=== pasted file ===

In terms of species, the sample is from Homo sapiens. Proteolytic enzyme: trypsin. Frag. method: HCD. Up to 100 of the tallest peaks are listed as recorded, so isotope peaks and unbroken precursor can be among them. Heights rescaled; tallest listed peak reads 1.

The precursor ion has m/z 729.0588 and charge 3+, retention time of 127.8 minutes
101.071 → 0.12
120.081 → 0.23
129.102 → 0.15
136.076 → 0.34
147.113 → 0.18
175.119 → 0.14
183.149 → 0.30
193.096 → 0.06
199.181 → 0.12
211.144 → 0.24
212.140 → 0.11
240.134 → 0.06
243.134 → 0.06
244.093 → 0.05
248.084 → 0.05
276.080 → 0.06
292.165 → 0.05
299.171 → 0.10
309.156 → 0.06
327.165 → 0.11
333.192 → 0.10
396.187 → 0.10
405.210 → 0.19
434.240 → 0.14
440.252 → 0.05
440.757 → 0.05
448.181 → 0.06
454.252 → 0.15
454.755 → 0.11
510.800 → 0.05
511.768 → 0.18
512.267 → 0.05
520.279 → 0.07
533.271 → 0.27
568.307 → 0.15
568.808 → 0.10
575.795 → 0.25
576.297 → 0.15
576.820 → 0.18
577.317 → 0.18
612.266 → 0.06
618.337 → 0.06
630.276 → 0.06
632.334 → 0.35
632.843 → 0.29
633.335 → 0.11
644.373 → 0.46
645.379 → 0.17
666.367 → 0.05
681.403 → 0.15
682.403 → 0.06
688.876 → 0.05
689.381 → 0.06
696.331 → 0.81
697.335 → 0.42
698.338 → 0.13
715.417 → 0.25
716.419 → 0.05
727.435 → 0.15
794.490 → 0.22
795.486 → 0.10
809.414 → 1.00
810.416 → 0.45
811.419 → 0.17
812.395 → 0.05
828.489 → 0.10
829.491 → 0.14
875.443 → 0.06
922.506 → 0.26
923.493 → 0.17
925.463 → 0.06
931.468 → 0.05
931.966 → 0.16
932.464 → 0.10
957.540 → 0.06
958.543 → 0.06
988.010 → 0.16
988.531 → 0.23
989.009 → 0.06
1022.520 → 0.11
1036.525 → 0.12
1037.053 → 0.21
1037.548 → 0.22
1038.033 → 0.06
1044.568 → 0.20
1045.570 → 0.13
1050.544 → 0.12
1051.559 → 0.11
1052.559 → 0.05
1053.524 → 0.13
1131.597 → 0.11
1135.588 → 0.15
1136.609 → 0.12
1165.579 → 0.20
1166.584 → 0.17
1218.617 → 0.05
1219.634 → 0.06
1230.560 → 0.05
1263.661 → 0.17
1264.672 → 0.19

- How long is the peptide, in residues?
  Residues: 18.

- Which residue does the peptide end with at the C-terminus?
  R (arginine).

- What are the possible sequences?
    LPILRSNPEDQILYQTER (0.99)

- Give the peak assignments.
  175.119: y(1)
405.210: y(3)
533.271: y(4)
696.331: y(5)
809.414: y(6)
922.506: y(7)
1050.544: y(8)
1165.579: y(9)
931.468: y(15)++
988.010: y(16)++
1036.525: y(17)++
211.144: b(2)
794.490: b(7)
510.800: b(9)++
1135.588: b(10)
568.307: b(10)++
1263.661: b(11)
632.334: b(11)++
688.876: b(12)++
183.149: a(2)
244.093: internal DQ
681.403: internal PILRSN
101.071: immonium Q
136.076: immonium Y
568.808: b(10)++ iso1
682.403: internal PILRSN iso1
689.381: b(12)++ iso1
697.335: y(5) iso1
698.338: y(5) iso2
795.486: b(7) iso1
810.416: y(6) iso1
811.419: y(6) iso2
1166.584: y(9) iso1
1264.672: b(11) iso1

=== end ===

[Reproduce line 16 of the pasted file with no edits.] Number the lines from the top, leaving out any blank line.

244.093 → 0.05